Every day I did 200 hands of Basic Strategy, 100 deck estimations, 100 of each H17 and S17 deviation hands until I could do them perfectly. If I made a mistake, I started over. I worked on the speed and counting drills as well setting a goal to get through three 6 deck shoes at 1 second intervals every 10 hands without a mistake. At the Aug ’17 Bootcamp I passed my testout with Colin, but he recommended that I keep my bet spread conservative for the next 50-100 hours of casino play to minimize my risk, as I continued working on perfecting live play. I still struggled with what I call “flooding” during high counts; heart racing, ears ringing, head pounding to the point I found myself hedging my top bets and dreading high counts. I also realized I was dropping the count near the end of a high count shoe.

It was then I realized I had to kill the ploppy that remained in me or I wouldn’t make it as an AP. I had to stop living and dying on the win/loss of every hand, I had to control my emotions, I had to ignore my “hunches”, I had to let the idiotic things ploppies say roll off me and I had to never, ever bail out of a high count shoe because I had lost several max bets in a row (yes, I’ve done that). I had to fully embrace variance and the concept of EV and not what I won or lost in a hand, a session, a day, a week…..I can’t explain it, but one day it just became and why the math works. I understood TC distributions and how win rates were calculated. I understood why negative counts cost me money and if I didn’t spread aggressively and get the money out during high counts, I would never make a living beating this game.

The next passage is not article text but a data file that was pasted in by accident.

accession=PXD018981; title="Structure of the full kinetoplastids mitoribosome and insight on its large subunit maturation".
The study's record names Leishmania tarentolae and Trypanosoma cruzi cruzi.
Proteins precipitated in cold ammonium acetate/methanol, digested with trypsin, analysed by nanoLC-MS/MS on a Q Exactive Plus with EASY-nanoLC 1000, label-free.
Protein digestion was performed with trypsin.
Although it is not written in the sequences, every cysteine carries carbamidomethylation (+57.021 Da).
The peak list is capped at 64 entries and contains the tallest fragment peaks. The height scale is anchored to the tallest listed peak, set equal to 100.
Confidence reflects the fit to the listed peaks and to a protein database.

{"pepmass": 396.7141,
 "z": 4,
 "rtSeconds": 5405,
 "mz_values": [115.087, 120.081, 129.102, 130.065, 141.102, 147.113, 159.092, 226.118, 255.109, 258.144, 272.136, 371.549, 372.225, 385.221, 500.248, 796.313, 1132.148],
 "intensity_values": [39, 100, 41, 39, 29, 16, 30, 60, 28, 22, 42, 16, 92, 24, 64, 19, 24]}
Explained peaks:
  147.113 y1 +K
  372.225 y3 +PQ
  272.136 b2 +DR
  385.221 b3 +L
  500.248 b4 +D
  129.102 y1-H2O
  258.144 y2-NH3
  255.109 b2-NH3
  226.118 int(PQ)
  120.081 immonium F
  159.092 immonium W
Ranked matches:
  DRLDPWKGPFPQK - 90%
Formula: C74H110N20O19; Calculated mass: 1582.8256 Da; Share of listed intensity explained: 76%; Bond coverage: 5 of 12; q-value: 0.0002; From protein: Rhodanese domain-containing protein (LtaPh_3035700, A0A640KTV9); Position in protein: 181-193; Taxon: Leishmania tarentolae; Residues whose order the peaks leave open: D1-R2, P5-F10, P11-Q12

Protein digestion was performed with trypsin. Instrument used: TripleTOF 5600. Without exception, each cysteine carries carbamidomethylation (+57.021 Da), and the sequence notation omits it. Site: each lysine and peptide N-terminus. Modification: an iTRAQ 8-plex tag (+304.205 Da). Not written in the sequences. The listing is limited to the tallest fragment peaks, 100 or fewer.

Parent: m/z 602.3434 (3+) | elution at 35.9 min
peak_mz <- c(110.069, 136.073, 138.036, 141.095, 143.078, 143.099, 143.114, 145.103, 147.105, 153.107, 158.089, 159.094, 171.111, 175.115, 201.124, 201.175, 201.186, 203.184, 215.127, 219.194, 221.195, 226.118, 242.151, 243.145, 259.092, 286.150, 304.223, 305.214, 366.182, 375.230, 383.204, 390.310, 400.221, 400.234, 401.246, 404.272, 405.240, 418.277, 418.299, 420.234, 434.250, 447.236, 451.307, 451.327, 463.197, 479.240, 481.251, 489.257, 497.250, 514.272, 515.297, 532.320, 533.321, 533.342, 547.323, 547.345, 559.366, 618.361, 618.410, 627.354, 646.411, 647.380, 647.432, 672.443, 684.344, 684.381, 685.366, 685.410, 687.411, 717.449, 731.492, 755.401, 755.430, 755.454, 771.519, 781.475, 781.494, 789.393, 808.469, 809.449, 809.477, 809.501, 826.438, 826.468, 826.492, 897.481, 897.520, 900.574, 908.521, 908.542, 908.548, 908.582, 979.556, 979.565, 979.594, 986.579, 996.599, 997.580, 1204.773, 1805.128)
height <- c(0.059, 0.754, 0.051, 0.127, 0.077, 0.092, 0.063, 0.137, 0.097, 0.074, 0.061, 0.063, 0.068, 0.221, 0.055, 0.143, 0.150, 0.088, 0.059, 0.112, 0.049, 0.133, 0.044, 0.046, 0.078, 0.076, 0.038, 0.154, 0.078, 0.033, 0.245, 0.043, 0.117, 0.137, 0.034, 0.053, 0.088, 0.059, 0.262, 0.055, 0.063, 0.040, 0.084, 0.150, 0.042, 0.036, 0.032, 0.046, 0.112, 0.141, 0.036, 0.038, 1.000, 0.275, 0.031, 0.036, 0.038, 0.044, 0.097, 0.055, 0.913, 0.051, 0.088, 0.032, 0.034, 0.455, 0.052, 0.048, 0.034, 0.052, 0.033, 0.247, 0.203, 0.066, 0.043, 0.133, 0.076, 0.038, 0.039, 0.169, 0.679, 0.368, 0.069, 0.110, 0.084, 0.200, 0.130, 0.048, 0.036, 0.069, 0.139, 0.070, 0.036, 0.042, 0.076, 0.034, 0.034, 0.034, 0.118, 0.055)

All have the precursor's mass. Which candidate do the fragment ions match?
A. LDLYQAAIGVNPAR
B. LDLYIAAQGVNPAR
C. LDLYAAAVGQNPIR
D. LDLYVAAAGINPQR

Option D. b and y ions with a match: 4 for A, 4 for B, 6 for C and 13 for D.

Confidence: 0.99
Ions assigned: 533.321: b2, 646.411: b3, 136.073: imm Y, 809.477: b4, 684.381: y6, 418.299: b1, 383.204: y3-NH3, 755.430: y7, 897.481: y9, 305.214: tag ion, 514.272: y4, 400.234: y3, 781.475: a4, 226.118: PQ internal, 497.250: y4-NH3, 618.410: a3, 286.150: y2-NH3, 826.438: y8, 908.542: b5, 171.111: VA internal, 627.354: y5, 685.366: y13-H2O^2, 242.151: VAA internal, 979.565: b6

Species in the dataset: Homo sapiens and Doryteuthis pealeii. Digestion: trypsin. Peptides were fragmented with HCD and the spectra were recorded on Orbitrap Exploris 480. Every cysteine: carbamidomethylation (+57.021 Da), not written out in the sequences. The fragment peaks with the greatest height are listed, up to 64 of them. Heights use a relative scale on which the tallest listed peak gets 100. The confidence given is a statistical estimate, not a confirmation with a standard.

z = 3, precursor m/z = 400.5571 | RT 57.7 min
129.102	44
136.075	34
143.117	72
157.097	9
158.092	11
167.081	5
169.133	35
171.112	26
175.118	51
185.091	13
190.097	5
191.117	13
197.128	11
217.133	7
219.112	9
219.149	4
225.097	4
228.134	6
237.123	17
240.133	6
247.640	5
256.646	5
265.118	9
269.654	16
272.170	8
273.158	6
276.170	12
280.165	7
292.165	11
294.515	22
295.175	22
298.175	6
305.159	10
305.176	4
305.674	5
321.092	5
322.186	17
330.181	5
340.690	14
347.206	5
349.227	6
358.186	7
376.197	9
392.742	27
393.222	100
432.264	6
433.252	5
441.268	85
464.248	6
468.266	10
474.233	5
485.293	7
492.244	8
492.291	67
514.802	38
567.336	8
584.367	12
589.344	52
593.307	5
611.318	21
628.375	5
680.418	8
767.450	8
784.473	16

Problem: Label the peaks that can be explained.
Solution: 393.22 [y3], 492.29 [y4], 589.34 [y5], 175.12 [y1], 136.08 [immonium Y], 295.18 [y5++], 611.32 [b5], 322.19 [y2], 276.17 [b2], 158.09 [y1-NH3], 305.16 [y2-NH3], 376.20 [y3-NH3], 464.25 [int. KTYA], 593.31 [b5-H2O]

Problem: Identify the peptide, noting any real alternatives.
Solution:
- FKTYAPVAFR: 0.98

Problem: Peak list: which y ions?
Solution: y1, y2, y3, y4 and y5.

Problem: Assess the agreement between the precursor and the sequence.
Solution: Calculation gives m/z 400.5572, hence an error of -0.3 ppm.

I started an internal dialogue at the table…breathe, bet, count, play, pay attention, smile. I started to calm down. 100 more hours between August and the end of October and I felt ready to start playing higher stakes.

I want to acknowledge that I have some definite advantages starting my life as an AP that I am grateful for. I have a partner who understands this game and this life. He supports my travel and has invested in me, both with my training and a replenishable bankroll. In my past life, I worked as a tour manager for a successful rock band so the travel feels very familiar to me and is still exciting. I have raised and launched my 3 sons so I no longer have children at home. I have the deepest respect for those of you juggling parenting, jobs, and growing smaller bankrolls as you start your journey. You’re all inspirational to me! I also want to say “thank you” especially to @spartan for his encouragement and time.

I quit my corporate job on Feb 16 and am now a full-time AP (not calling myself a “pro” just yet).

The chart below represents my 200 hours of play between Oct 29 and Mar 12. Orange line is AV/Blue line is EV.


Breaking it down by the numbers:

Sessions: 140
Back-Offs: 9
Tresspasses: 1

Profit: 37% of Bankroll

180 hours for my AV to catch my EV

Each horizontal line represents 10% of bankroll; line with the numbers is sessions and represents zero.

Most aggressive spread: 1×10-2×300
Typical spread 1×25-2×300


  • Less tipping (currently tipping about $5 an hour)
  • More Wonging In (currently wong out at -1 if I can get away with it and always
    at -2)

I hope you all find something helpful in my story and positive variance to you!